Can You Owe Taxes On Crypto? Your Stimulus Check?

An editorial stock photo of a studio shot of a Bitcoin with some IRS 1040 tax forms.
LPETTET / Getty Images

New asset types and new government aid have people wondering whether or not they will take a hit come tax time. Digital currencies like Bitcoin and Ethereum have only recently begun to be treated like regular assets, and for the first time in history the government has given out multiple direct payments for those suffering during a global pandemic, so things can get a little confusing.

See: Investors Could Benefit from Tax Loophole for Crypto Losses
Find: How to Avoid Paying Back the Child Tax Credit

Taxes on Crypto

Cryptocurrency is taxed as at the regular capital gains tax rate, which could be anywhere from  zero-to 37% depending on a number of factors. These taxes are only owed when the gain, or profit, is realized — you only owe taxes on your crypto if you sold any of it and made a profit in 2020.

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The accounting method you use largely affects how your crypto assets are taxed as well. Coins are typically purchased at different times and at different prices, given the high volatility of the asset. The cost of your initial investment plays a huge role on the amount of tax you will end up owing. The lower the profit, the lower the capital gains subject to tax and vice versa.

Forbes reports that you can specifically identify the coins you are selling as long as you have detailed records. They add that selling the coins with the highest cost basis (highest in, first out) results in the least amount of gains subject to tax. Should you not have detailed records, the accounting method will automatically be defaulted to first in, first out where you are deemed to be selling the earliest purchased unit regardless of price.

For example, let’s say you bought BTC at $30,000 in January and BTC at $5,000 in March, then sold in April for $50,000.

If you have detailed records, under highest in, first out, you could use the January purchase price to determine cost basis, that is profit equals sale price minus cost basis. In this case a lower profit would be recorded as 20,000 = 50,000 – 30,000. Again, in order to benefit from this you would have needed to keep detailed records.

The other way around, first in, first out would see a higher profit, and thus more money subject to tax. $45,000 = 50,000 – 5,000.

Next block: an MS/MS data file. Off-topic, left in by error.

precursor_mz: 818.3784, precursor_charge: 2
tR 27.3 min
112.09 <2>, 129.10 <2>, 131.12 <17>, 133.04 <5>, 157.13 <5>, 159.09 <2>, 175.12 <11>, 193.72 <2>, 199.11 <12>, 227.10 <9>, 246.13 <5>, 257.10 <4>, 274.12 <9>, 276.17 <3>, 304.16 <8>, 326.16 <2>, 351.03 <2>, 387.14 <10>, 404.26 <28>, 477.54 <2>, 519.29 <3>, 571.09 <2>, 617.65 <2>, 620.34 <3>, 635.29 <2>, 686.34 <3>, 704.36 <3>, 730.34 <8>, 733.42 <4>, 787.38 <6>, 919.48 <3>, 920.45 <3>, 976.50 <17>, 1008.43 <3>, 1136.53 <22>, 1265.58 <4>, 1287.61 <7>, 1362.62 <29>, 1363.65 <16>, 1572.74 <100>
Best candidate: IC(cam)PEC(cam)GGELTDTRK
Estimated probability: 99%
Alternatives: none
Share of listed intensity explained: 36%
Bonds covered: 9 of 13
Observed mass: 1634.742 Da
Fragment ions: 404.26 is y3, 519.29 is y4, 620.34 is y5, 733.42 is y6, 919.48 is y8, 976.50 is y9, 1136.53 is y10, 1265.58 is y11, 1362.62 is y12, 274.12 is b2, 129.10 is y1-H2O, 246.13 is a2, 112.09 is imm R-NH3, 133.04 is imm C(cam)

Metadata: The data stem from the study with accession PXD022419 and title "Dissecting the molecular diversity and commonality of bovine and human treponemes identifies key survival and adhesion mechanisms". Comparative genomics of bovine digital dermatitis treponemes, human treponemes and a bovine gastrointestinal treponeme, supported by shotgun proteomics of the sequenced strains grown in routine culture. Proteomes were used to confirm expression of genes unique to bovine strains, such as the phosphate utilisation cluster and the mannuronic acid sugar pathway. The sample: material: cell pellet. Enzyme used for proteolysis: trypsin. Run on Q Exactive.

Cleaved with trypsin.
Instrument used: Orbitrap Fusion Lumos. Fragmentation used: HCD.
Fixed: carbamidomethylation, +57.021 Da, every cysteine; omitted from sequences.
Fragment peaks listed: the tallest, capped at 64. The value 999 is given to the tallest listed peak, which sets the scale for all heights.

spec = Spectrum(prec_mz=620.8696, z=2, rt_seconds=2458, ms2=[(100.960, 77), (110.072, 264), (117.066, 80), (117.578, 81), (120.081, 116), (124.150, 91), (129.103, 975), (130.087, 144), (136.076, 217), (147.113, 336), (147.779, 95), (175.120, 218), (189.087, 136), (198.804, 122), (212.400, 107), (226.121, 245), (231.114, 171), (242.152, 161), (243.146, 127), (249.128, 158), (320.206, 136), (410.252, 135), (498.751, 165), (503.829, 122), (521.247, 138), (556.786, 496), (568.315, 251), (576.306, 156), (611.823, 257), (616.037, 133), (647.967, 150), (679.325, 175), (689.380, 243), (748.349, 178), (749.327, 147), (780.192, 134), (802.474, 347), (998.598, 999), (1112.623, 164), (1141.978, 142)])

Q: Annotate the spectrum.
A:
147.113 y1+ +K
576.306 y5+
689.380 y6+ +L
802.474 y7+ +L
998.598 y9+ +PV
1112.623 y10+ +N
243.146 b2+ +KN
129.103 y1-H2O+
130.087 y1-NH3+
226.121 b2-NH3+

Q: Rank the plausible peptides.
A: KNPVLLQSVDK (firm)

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See: IRS Announces it Will Automatically Correct Tax Returns for Unemployment Tax Breaks
Find: You May Want to Opt Out of Monthly Child Tax Credit Payments – Here’s Why

Since crypto assets are taxed at capital gains tax rates, the holding period matters. If you hold the asset for less than 12 months, it is taxed as regular income, up to 37%. If the asset is held for 12 months or more, long-term gains tax applies which are subject to either zero, 15 or 20 percent tax brackets.

Taxes on Stimulus Money

In short, there is no tax due on stimulus payments. The IRS already has records of your receipt of the money, and as such no further action is required on the part of the taxpayer. This type of government aid is unique and should not be confused with unemployment insurance which is sometimes subject to tax depending on what state you live in.

According to the IRS, “the payment is not income and taxpayers will not owe tax on it. The payment will not reduce a taxpayer’s refund or increase the amount they owe when they file their 2020 or 2021 tax return next year. A payment also will not affect income for purposes of determining eligibility for federal government assistance or benefit programs.”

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About the Author

Georgina Tzanetos is a former financial advisor who studied post-industrial capitalist structures at New York University. She has eight years of experience with concentrations in asset management, portfolio management, private client banking, and investment research. Georgina has written for Investopedia and WallStreetMojo. 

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